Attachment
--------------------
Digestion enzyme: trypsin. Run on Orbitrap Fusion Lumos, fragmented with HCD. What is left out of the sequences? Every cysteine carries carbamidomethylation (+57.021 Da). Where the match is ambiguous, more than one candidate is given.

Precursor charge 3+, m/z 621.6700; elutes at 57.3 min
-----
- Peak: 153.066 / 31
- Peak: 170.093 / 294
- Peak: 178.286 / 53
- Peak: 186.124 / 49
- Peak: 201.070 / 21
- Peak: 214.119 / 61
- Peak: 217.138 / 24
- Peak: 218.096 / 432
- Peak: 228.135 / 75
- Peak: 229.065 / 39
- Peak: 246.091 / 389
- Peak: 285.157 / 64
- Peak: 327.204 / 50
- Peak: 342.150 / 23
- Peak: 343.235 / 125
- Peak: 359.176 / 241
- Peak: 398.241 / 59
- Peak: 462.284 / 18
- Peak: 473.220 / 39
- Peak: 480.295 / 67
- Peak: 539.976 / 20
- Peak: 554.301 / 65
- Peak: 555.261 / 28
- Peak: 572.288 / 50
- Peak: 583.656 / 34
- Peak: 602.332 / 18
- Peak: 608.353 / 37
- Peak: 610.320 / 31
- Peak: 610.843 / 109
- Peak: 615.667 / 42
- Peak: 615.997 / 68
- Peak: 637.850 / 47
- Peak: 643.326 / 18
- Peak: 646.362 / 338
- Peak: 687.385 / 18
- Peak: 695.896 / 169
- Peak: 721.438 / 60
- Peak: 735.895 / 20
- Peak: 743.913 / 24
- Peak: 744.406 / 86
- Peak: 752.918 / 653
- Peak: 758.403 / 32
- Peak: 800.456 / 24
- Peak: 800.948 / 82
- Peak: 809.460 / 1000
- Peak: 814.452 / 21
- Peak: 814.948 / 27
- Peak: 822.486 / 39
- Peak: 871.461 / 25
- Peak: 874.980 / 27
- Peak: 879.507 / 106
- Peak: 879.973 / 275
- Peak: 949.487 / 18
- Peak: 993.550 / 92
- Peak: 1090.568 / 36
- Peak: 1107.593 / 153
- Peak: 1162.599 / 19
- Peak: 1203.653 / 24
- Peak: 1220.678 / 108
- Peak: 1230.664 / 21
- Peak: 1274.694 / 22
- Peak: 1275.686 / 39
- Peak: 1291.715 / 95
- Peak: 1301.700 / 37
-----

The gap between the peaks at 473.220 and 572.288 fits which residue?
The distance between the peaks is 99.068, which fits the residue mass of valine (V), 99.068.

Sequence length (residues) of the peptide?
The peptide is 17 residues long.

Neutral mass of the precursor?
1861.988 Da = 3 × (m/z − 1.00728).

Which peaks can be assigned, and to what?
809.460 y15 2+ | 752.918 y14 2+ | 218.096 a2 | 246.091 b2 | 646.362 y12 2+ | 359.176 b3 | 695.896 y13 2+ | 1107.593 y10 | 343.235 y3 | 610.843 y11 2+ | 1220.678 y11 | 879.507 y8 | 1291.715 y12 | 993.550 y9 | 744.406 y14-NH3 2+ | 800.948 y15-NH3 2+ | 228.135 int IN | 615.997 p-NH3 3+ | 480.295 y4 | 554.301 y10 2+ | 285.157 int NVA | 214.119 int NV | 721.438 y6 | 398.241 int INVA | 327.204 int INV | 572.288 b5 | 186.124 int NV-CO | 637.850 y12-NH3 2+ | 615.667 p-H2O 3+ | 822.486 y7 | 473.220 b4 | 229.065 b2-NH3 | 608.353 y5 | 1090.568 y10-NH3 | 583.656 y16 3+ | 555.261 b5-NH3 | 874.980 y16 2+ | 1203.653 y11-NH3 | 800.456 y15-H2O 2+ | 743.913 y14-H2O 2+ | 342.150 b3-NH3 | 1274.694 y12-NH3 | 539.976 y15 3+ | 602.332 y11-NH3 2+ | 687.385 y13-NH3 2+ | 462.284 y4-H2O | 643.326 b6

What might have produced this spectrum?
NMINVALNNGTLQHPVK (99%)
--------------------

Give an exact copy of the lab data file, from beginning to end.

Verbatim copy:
Digestion enzyme: trypsin. Run on Orbitrap Fusion Lumos, fragmented with HCD. What is left out of the sequences? Every cysteine carries carbamidomethylation (+57.021 Da). Where the match is ambiguous, more than one candidate is given.

Precursor charge 3+, m/z 621.6700; elutes at 57.3 min
-----
- Peak: 153.066 / 31
- Peak: 170.093 / 294
- Peak: 178.286 / 53
- Peak: 186.124 / 49
- Peak: 201.070 / 21
- Peak: 214.119 / 61
- Peak: 217.138 / 24
- Peak: 218.096 / 432
- Peak: 228.135 / 75
- Peak: 229.065 / 39
- Peak: 246.091 / 389
- Peak: 285.157 / 64
- Peak: 327.204 / 50
- Peak: 342.150 / 23
- Peak: 343.235 / 125
- Peak: 359.176 / 241
- Peak: 398.241 / 59
- Peak: 462.284 / 18
- Peak: 473.220 / 39
- Peak: 480.295 / 67
- Peak: 539.976 / 20
- Peak: 554.301 / 65
- Peak: 555.261 / 28
- Peak: 572.288 / 50
- Peak: 583.656 / 34
- Peak: 602.332 / 18
- Peak: 608.353 / 37
- Peak: 610.320 / 31
- Peak: 610.843 / 109
- Peak: 615.667 / 42
- Peak: 615.997 / 68
- Peak: 637.850 / 47
- Peak: 643.326 / 18
- Peak: 646.362 / 338
- Peak: 687.385 / 18
- Peak: 695.896 / 169
- Peak: 721.438 / 60
- Peak: 735.895 / 20
- Peak: 743.913 / 24
- Peak: 744.406 / 86
- Peak: 752.918 / 653
- Peak: 758.403 / 32
- Peak: 800.456 / 24
- Peak: 800.948 / 82
- Peak: 809.460 / 1000
- Peak: 814.452 / 21
- Peak: 814.948 / 27
- Peak: 822.486 / 39
- Peak: 871.461 / 25
- Peak: 874.980 / 27
- Peak: 879.507 / 106
- Peak: 879.973 / 275
- Peak: 949.487 / 18
- Peak: 993.550 / 92
- Peak: 1090.568 / 36
- Peak: 1107.593 / 153
- Peak: 1162.599 / 19
- Peak: 1203.653 / 24
- Peak: 1220.678 / 108
- Peak: 1230.664 / 21
- Peak: 1274.694 / 22
- Peak: 1275.686 / 39
- Peak: 1291.715 / 95
- Peak: 1301.700 / 37
-----

The gap between the peaks at 473.220 and 572.288 fits which residue?
The distance between the peaks is 99.068, which fits the residue mass of valine (V), 99.068.

Sequence length (residues) of the peptide?
The peptide is 17 residues long.

Neutral mass of the precursor?
1861.988 Da = 3 × (m/z − 1.00728).

Which peaks can be assigned, and to what?
809.460 y15 2+ | 752.918 y14 2+ | 218.096 a2 | 246.091 b2 | 646.362 y12 2+ | 359.176 b3 | 695.896 y13 2+ | 1107.593 y10 | 343.235 y3 | 610.843 y11 2+ | 1220.678 y11 | 879.507 y8 | 1291.715 y12 | 993.550 y9 | 744.406 y14-NH3 2+ | 800.948 y15-NH3 2+ | 228.135 int IN | 615.997 p-NH3 3+ | 480.295 y4 | 554.301 y10 2+ | 285.157 int NVA | 214.119 int NV | 721.438 y6 | 398.241 int INVA | 327.204 int INV | 572.288 b5 | 186.124 int NV-CO | 637.850 y12-NH3 2+ | 615.667 p-H2O 3+ | 822.486 y7 | 473.220 b4 | 229.065 b2-NH3 | 608.353 y5 | 1090.568 y10-NH3 | 583.656 y16 3+ | 555.261 b5-NH3 | 874.980 y16 2+ | 1203.653 y11-NH3 | 800.456 y15-H2O 2+ | 743.913 y14-H2O 2+ | 342.150 b3-NH3 | 1274.694 y12-NH3 | 539.976 y15 3+ | 602.332 y11-NH3 2+ | 687.385 y13-NH3 2+ | 462.284 y4-H2O | 643.326 b6

What might have produced this spectrum?
NMINVALNNGTLQHPVK (99%)